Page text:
Windows Vista Tutorial

The Start Menu in Windows Vista

This tutorial introduces to the Windows Vista Start Menu, which has been re-designed since Windows XP. We will start with an overview of the new Start Menu, show you how to use its core functionality, including customization and computer searches. Unlike the Start Menu that shipped with previous versions of Windows, Vista brings its Start Menu to a whole new level of functionality which makes going back to the limited functionality of previous Start Menus very difficult.


Discover Vista's new Start Menu

The screenshot below shows you the Windows Vista Start Menu in its "default" state: throughout our series of tutorials on the Vista start menu, you will learn how to customize it to your preference.

Scroll down below the screenshot to see what each number corresponds to on the Start Menu.

Windows Vista's Start Menu

1 - The Start Button. The start button deploys the Start Menu, which is hidden by default. To show the Start Menu, you can either click the Start Menu with your mouse, or press the Windows logo on your keyboard (which is a lot faster). You can also right-click the Start button to show a menu that allows you to explore your computer, customize the Start Menu, and gives you access to third party programs that add an entry to this menu. A later tutorial will explain how to customize the Start Menu.

2 - The Search Box. Brand new in Windows Vista, the Start Menu's search box allows you to quickly find programs and files on your computer, or previously visited websites. Only typing the first few letters of the item you are looking for will often be enough. Learn how to search from the Start Menu.

3 - The "All Programs" menu. This sub-menu of the Start Menu corresponds to the sub-menu previous versions of Windows called "Programs". It contains programs and folders for most applications you have installed on your PC. (Most, because not all programs you install create their entry in the All Programs menu.) Find out more about the All Programs menu.

4 - The Frequently Used Programs. As you start using Vista, it will start knowing which programs you use most often, and will list them below the "pinned programs" (see number 5 below). This area is reserved for programs (or "applications"). We will see that Vista also gives you access to your recent documents from the Start Menu. Since recent files are not displayed on the default Start Menu, another tutorial shows you how to show recent files on the Start Menu.

5 - The Pinned Programs. These programs are used often enough to warrant a permanent entry in the Start Menu (you can "un-pin" these programs later on). By default, Windows Vista displays as pinned programs your default web browser and email program. Before installing alternate browsers or email clients, these would be Internet Explorer and Windows Mail, the free email program that ships with Vista. (The screenshot above tells us that Internet Explorer is the default browser and Outlook 2007 is the default email program.) Learn how to pin or unpin programs from the Start Menu.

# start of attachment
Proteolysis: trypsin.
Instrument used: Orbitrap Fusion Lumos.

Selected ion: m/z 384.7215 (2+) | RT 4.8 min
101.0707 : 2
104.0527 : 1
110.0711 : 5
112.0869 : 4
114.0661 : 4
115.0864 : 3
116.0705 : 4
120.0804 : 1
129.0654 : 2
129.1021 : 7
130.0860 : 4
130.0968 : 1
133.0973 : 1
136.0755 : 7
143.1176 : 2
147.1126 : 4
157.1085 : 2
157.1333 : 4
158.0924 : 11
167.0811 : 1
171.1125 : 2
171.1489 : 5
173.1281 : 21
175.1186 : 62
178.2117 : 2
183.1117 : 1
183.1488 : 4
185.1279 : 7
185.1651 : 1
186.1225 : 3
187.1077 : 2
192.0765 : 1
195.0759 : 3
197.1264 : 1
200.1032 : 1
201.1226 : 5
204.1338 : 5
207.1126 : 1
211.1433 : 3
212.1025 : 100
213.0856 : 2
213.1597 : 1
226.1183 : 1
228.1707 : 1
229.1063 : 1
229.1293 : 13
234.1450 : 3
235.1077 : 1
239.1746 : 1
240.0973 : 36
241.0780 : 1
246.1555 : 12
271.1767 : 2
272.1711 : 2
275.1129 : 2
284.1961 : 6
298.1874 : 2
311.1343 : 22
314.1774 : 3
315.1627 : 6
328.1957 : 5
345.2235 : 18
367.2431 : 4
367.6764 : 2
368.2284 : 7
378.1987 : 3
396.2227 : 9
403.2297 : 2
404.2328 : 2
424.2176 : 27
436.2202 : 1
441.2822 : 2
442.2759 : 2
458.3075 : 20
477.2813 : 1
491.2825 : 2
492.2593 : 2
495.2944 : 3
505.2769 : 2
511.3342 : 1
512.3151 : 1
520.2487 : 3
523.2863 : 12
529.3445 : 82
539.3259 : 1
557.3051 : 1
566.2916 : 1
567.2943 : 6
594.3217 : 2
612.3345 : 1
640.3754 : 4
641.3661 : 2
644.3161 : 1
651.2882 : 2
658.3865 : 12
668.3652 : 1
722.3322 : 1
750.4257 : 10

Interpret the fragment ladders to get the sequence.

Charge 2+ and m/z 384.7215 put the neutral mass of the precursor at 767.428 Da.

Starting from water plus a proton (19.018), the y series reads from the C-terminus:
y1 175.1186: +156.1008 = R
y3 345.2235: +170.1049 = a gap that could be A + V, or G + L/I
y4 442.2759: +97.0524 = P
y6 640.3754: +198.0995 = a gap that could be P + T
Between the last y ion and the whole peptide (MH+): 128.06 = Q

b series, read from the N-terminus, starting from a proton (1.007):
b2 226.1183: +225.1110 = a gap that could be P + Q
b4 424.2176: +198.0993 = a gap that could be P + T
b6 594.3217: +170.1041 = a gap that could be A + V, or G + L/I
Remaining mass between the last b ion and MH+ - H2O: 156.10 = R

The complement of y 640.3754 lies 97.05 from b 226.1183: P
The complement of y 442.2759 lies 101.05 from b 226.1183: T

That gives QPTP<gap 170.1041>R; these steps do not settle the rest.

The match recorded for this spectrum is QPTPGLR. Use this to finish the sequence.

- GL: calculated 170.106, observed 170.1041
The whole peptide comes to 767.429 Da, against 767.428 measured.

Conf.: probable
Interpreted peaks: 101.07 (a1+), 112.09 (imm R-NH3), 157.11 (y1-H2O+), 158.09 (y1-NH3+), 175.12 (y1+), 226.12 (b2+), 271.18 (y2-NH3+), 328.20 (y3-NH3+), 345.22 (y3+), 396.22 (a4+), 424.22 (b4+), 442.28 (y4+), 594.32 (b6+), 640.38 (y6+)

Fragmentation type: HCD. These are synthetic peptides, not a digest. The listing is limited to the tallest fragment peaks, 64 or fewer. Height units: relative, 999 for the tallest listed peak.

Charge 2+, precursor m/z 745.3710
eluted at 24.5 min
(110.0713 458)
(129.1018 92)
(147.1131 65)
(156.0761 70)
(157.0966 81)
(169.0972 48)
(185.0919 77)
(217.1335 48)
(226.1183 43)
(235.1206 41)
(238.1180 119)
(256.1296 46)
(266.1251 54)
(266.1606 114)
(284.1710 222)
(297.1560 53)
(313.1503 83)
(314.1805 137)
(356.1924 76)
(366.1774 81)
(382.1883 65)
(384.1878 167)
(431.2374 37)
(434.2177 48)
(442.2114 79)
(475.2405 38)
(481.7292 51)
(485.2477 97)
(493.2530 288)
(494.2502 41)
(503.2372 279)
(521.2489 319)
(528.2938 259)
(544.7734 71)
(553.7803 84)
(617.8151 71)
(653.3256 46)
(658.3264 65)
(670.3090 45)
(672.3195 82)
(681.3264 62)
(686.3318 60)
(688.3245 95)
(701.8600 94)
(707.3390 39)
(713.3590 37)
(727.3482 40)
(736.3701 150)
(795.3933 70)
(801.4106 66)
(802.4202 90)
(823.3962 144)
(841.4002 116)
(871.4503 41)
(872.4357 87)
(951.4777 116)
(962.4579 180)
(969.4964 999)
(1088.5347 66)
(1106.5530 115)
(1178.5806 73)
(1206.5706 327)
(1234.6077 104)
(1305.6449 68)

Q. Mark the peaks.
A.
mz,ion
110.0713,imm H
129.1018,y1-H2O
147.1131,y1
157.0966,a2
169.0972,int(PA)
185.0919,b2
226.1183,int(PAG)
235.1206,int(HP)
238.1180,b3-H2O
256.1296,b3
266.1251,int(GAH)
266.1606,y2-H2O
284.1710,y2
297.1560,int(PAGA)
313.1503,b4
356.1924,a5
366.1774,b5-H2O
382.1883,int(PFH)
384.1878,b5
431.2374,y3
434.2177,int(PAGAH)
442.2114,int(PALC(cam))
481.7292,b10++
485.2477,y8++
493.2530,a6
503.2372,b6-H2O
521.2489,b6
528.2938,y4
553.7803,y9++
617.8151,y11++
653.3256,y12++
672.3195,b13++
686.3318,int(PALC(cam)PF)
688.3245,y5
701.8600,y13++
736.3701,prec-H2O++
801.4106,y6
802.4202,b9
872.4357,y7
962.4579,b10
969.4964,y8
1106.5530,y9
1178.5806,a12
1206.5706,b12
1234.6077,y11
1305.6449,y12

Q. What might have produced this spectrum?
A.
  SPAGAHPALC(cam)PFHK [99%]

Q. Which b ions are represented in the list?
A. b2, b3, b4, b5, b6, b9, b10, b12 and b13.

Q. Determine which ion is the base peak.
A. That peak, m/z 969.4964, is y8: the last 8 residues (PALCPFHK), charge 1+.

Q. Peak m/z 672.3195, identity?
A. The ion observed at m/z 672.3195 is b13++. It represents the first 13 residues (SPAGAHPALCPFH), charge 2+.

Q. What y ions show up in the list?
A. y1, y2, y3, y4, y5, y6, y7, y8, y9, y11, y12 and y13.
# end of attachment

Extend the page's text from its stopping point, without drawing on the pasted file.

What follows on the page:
6 - The User Icon. This icon shows by default the picture you chose for your user profile, or the one Windows Vista assigned automatically to your profile. This icon changes as you move your mouse cursor over items on the right (the dark side) of the Start Menu. Tip: clicking the Start Menu's user icon opens your user profile settings in the Control Panel!

7 - Common Folders. These buttons give you access to common folders in Windows Vista, including Documents, Music, and Pictures. Documents is the default folder used to save, for example, Microsoft Office documents (Excel spreadsheets, Word documents, PowerPoint presentations…); Music is by default used by Windows Media Player to store music files (and iTunes creates a subfolder inside Music to store the music, audiobooks, movies, etc. you purchased through the iTunes store); and Pictures is the default location for saving pictures, for example when right-clicking on a photo in Internet Explorer and choosing "Save As". Show or hide common items from the Vista Start Menu.

8 - Common Places. Windows Vista uses this section of the Start Menu to show common places and functions; by default, these include "Computer" (the listing of all your PC's content), "Network" (all places and shared computers on your Windows network), and "Connect To" (the listing of available network connections, wireless networks to connect to the internet for example). Windows Vista lets you easily customize the behavior of common items in the Start Menu.

9 - Resources. The three items Windows Vista displays by default in this section of the Start Menu are "Control Panel" (used to customize everything on your PC), "Default Programs" (an easy way to decide which program should handle what by default), and "Help and Support" (the starting point of Windows Vista help and online resources). These Start Menu items can also be customized.

10 - Shutting down, Locking, Sleeping, etc. With this series of buttons, the Start Menu gives you access to the various functions useful when you are either done working with your computer, or about to step away from your computer.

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